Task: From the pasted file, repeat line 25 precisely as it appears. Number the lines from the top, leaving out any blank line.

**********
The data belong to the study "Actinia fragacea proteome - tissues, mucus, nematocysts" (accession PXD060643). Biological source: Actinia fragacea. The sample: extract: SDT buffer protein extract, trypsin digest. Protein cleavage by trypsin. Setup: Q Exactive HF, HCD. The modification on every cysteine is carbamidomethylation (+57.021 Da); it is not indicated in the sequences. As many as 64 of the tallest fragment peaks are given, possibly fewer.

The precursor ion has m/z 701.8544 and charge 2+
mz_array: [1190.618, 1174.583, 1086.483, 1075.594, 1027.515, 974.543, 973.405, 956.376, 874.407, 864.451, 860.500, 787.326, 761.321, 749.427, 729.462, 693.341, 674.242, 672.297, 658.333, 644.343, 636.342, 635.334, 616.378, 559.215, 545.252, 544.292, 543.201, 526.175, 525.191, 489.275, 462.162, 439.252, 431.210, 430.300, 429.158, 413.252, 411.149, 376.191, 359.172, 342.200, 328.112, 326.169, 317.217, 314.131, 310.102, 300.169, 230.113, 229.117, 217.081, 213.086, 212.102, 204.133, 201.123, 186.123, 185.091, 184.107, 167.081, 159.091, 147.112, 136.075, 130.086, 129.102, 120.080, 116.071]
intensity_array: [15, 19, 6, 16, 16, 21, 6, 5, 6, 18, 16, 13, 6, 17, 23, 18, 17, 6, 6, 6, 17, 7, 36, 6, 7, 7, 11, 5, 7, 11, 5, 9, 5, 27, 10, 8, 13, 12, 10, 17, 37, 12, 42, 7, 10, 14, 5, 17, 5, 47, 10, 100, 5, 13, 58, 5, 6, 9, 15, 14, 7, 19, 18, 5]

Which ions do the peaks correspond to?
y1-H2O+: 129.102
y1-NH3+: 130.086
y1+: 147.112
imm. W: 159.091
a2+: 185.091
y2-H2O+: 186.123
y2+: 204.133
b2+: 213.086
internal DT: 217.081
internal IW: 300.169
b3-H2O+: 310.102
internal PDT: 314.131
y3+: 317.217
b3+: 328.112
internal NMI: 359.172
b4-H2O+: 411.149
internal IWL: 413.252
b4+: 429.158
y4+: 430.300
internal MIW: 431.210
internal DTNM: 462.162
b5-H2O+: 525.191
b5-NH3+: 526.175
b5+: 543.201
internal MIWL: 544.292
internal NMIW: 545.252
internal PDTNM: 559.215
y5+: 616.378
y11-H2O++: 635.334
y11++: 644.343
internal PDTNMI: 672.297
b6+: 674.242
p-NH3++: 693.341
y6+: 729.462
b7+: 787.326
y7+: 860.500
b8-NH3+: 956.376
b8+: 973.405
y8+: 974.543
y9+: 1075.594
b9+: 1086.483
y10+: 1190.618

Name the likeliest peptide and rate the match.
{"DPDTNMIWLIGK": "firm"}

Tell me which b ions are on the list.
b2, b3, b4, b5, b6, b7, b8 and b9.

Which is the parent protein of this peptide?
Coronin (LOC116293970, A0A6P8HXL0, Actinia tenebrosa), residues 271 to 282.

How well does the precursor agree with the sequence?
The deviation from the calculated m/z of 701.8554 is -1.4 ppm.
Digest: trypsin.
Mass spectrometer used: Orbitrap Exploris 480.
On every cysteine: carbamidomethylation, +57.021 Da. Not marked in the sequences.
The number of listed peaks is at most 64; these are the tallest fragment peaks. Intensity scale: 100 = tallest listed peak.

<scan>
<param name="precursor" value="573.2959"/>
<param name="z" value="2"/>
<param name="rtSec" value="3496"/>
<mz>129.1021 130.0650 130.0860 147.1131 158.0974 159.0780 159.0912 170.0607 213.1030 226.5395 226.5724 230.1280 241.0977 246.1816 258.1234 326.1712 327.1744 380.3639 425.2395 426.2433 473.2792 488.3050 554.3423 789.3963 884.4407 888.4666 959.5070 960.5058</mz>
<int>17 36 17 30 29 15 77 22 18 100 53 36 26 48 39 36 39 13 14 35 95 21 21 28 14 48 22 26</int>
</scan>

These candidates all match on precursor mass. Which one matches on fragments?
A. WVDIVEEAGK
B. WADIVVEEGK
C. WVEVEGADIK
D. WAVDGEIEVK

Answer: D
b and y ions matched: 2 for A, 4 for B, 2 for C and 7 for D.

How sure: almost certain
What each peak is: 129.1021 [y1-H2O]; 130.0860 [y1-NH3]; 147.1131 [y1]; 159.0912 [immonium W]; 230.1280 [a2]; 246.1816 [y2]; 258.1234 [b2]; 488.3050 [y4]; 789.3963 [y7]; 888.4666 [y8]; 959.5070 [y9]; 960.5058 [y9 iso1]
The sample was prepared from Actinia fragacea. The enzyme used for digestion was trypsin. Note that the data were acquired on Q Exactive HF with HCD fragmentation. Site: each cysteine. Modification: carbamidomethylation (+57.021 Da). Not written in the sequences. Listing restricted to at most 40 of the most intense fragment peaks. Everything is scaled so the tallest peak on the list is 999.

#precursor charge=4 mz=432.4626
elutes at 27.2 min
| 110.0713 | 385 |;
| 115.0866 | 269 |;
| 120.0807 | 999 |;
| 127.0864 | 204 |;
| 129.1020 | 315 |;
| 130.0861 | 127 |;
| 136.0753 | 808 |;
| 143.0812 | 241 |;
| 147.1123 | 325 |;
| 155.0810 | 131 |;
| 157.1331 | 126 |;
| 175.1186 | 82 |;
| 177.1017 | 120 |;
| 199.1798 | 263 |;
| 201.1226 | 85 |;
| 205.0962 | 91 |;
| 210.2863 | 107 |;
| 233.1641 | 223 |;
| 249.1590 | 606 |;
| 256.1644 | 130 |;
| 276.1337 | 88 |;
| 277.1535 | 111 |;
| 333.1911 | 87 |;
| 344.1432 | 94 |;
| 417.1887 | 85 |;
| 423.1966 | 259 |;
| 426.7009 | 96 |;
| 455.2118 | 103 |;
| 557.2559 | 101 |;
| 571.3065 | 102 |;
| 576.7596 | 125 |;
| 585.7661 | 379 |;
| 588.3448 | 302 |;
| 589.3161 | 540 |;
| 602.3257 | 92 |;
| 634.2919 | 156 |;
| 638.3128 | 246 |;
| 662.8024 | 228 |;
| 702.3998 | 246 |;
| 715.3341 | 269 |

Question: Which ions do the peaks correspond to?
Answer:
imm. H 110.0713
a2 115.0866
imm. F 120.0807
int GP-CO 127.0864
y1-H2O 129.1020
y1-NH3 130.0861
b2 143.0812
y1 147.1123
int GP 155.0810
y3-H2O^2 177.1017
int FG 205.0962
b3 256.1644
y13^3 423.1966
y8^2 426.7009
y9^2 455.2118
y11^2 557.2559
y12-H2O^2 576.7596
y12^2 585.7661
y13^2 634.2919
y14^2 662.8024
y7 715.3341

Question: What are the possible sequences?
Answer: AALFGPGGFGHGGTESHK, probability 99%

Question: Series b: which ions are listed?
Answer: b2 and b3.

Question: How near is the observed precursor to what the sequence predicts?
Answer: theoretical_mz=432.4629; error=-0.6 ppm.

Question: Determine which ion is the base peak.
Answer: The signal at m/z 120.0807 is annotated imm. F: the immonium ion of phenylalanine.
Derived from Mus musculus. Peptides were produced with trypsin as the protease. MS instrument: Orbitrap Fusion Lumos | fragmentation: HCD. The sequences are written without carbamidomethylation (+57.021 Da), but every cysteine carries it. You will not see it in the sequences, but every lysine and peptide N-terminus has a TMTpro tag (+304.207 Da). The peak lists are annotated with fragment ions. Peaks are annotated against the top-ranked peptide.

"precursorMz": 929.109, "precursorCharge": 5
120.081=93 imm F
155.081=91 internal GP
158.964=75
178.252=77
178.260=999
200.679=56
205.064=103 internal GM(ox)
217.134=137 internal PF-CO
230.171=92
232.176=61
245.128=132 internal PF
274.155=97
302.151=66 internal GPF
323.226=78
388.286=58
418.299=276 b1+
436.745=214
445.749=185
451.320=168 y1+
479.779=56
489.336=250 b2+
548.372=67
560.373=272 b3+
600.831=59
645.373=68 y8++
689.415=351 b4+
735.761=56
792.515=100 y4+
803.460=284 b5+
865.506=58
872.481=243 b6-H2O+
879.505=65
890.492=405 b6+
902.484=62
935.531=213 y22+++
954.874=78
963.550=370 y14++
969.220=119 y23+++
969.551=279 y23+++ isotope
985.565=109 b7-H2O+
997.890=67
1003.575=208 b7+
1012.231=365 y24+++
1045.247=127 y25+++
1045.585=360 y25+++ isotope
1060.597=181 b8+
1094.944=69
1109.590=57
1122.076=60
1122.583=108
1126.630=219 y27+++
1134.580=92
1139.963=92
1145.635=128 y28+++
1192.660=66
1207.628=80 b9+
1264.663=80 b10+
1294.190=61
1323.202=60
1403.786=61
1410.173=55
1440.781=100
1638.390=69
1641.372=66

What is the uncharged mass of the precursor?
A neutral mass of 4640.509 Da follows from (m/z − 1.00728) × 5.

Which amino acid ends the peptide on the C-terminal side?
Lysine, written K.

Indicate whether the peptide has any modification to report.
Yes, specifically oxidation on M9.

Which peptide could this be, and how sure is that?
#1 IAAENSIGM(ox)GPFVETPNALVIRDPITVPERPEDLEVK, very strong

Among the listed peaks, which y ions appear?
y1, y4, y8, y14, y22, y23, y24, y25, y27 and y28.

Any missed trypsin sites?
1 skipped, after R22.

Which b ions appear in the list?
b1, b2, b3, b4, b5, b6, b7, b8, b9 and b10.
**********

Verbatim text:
internal MIW: 431.210